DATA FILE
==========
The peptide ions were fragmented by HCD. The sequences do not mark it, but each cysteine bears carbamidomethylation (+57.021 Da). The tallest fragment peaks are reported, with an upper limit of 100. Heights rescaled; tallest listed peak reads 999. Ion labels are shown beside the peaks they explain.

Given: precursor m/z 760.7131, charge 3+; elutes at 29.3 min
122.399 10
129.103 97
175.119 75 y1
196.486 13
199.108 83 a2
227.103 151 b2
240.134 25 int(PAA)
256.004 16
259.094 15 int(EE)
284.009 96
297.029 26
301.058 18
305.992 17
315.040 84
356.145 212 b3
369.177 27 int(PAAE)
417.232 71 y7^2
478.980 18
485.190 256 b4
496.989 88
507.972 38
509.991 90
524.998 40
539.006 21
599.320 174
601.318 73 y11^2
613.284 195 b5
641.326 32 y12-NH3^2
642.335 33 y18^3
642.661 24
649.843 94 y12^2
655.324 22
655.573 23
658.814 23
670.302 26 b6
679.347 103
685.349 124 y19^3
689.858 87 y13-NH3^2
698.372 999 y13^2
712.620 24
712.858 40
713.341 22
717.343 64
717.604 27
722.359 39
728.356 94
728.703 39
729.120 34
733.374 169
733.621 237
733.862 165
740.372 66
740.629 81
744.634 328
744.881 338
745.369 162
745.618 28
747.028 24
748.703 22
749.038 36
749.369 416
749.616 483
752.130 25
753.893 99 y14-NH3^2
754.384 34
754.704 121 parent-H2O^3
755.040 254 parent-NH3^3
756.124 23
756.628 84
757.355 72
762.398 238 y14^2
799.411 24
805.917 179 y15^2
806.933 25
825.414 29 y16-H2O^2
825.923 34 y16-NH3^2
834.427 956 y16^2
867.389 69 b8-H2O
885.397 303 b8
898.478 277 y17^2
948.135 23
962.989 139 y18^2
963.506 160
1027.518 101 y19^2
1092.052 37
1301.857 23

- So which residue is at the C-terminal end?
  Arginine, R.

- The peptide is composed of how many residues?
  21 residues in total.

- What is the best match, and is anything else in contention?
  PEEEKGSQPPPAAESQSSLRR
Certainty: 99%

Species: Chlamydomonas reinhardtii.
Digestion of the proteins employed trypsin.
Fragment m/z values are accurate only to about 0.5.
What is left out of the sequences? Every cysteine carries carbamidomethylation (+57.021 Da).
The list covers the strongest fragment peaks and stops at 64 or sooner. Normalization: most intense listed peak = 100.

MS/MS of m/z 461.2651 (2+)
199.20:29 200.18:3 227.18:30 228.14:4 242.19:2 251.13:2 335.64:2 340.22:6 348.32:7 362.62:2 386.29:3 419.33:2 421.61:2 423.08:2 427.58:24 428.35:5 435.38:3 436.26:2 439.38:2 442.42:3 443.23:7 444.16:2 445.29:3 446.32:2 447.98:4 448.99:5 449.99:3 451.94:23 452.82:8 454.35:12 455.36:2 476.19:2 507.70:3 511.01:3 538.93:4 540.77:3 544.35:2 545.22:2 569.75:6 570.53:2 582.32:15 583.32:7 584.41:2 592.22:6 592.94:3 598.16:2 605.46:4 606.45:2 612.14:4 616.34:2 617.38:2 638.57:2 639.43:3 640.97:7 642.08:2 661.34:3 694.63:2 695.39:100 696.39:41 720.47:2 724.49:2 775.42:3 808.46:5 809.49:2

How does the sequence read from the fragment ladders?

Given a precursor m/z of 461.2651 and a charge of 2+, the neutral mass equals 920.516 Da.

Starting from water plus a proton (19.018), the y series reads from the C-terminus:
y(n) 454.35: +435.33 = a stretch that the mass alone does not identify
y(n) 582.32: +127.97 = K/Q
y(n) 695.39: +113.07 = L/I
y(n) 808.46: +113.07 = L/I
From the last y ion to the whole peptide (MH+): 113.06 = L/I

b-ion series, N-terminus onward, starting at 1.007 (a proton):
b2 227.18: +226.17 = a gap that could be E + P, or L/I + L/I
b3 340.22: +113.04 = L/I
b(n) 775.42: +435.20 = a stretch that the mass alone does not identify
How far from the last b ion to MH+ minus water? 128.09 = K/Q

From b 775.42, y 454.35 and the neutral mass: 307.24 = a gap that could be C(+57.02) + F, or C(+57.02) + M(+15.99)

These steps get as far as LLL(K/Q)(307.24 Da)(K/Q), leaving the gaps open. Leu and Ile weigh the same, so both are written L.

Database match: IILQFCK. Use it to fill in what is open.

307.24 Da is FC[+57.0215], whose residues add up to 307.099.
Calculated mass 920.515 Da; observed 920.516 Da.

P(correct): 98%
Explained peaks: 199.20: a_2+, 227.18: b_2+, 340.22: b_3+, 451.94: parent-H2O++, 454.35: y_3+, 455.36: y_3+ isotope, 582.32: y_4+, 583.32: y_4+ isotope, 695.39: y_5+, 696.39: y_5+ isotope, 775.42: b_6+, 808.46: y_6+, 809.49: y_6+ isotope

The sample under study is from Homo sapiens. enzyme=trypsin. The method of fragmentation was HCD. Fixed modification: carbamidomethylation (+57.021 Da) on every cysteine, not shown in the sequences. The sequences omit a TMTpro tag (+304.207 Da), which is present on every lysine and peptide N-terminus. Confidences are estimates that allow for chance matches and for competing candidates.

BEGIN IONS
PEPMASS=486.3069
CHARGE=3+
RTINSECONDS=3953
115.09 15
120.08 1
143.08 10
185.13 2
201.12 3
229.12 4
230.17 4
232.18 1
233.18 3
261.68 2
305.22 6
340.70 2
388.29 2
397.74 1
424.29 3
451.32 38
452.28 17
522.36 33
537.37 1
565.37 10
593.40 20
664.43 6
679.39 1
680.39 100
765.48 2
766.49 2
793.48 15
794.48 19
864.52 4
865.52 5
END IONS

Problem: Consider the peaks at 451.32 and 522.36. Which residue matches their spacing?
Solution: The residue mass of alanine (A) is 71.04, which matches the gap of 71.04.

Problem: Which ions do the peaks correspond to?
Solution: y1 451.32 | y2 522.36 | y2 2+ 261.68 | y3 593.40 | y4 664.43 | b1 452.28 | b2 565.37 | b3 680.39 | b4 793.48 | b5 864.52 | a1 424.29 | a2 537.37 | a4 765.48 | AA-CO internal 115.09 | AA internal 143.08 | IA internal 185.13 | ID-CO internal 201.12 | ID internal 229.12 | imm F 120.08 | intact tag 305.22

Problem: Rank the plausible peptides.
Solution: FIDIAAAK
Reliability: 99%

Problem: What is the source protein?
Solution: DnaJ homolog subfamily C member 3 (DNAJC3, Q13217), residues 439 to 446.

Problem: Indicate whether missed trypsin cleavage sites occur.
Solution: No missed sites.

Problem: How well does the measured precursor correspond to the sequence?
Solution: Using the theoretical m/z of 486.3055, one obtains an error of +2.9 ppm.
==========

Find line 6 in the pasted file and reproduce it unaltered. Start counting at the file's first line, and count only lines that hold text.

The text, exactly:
196.486 13